Drinking a really good dry martini is a sublime experience...tinged by disappointment. Sublime because you suddenly realize what dazzling magic gin, vermouth, bitters, and lemon peel can make; disappointing because you also realize that you've suffered through a sad, shuffling parade of subpar, thoroughly ungifted-with-magic martinis over your drinking years. Let's vow never to drink bad martinis again.
I can still remember having my first exceptional martini — at the Scofflaw, Chicago's gin-focused cocktail bar, not long after it opened, a few years ago. The orchestra of factors that make for a well-made dry martini played in perfect harmony: a balance among the midrange flavors of juniper and herbs; the low notes hit by the orange bitters and the dry vermouth's more brooding flavors; and the bright, fresh aroma of citrus that crowns the drink with a finishing twist of lemon peel.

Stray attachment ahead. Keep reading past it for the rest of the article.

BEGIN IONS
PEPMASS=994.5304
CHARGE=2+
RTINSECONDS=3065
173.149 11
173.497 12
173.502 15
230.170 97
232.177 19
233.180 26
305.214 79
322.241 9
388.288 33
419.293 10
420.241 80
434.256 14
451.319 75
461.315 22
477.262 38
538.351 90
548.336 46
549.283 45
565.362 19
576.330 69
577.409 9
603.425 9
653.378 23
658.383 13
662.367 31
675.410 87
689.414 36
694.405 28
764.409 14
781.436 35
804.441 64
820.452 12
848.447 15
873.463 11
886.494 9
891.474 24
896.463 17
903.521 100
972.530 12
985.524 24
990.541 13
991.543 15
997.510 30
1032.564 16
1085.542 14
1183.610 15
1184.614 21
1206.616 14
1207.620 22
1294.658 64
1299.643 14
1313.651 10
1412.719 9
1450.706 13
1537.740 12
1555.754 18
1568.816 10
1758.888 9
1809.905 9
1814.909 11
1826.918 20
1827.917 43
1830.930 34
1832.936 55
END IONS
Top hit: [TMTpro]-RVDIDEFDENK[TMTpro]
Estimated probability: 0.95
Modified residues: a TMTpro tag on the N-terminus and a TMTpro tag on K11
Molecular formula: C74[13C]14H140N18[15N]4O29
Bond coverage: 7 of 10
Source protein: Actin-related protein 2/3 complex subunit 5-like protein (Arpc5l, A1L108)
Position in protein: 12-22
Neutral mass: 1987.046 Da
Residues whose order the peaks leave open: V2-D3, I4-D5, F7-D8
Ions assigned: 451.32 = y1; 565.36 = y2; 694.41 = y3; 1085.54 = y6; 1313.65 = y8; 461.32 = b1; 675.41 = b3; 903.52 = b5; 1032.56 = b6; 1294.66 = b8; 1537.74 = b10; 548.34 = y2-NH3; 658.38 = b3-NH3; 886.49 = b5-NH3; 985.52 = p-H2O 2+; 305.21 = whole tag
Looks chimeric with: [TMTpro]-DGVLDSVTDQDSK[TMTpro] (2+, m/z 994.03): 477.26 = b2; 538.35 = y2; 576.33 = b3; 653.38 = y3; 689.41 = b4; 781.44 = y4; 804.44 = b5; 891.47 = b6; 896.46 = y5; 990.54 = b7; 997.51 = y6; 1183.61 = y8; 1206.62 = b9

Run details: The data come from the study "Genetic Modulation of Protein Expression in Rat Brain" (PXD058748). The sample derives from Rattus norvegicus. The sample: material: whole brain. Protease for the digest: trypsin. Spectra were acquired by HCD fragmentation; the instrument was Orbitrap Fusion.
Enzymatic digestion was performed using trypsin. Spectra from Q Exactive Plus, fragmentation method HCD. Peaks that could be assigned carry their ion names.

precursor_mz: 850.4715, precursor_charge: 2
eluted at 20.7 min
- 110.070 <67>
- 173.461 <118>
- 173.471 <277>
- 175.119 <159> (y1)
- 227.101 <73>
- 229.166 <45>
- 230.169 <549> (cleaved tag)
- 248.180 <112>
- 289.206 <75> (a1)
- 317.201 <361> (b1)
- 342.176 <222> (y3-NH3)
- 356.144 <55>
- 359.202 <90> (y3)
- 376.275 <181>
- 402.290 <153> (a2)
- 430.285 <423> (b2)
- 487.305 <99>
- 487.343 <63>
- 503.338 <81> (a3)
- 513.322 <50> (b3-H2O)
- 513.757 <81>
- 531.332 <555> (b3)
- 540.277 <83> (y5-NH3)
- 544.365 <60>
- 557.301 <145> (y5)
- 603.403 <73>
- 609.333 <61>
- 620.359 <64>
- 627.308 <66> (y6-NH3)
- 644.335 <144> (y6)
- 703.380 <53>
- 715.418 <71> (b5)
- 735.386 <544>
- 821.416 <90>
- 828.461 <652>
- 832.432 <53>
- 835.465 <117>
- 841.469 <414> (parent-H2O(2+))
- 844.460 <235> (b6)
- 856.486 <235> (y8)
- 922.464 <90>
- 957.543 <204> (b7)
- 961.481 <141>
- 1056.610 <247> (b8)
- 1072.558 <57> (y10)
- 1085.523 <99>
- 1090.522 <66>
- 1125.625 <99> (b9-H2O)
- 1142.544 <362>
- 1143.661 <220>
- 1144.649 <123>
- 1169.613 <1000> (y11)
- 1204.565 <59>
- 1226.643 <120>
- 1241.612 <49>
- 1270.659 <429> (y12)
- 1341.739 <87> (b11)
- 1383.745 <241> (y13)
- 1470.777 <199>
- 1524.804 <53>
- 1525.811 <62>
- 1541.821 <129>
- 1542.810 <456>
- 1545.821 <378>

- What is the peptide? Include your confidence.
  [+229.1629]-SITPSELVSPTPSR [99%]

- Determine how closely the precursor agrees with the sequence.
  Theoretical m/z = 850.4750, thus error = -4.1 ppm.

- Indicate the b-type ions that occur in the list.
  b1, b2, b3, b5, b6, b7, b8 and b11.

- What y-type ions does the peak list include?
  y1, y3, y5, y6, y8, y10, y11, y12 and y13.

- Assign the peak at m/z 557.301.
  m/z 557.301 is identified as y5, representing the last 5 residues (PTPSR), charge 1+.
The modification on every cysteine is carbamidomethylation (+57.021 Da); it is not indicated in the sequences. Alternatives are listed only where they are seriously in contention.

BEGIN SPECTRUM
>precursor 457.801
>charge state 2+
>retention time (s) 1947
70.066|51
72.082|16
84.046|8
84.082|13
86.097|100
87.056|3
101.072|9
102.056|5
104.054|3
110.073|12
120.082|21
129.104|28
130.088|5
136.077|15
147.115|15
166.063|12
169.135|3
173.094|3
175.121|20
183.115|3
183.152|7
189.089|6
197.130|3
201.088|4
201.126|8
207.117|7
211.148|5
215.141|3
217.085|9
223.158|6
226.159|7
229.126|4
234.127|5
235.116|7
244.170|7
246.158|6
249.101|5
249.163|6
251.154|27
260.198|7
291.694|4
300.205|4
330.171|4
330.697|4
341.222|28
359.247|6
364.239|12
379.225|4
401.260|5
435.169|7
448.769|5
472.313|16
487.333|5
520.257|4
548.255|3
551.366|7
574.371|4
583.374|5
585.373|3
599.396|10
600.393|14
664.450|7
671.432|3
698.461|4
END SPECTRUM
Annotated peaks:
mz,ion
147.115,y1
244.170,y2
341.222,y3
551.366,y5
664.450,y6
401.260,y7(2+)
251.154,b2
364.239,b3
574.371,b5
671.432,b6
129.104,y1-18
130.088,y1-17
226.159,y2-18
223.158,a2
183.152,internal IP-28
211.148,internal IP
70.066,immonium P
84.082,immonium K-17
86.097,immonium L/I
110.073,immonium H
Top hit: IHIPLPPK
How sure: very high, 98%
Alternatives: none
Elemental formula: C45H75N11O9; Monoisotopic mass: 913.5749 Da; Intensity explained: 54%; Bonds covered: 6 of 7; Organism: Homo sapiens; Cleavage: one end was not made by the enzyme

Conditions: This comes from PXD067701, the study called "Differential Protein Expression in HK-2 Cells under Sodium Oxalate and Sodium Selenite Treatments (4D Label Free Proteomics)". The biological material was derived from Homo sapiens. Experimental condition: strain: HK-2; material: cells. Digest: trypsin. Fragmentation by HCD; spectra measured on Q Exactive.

What's more, the strength, temperature, and viscosity of the cocktail were all in perfect calibration. A dry martini should have a certain richness of mouthfeel and a firm presence, just on the happy side of boozy, yet be refreshing and approachable at the same time.
Below is the recipe that made the Dry Martini one of my all-time favorite cocktails.
Combine the gin, vermouth, and bitters in a mixing glass. Fill the glass with ice cubes and stir for about 30 seconds. Strain contents into a chilled cocktail glass. Express the lemon peel over the drink and add as a garnish.